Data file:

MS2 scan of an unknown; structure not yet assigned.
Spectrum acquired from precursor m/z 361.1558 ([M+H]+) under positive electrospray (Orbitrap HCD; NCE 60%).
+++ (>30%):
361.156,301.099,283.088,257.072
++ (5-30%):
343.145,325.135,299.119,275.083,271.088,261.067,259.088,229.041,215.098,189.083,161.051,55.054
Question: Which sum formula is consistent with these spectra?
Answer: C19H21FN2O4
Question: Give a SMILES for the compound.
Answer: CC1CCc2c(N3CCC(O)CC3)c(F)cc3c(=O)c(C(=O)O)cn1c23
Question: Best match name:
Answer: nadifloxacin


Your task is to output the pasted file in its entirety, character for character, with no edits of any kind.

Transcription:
MS2 scan of an unknown; structure not yet assigned.
Spectrum acquired from precursor m/z 361.1558 ([M+H]+) under positive electrospray (Orbitrap HCD; NCE 60%).
+++ (>30%):
361.156,301.099,283.088,257.072
++ (5-30%):
343.145,325.135,299.119,275.083,271.088,261.067,259.088,229.041,215.098,189.083,161.051,55.054
Question: Which sum formula is consistent with these spectra?
Answer: C19H21FN2O4
Question: Give a SMILES for the compound.
Answer: CC1CCc2c(N3CCC(O)CC3)c(F)cc3c(=O)c(C(=O)O)cn1c23
Question: Best match name:
Answer: nadifloxacin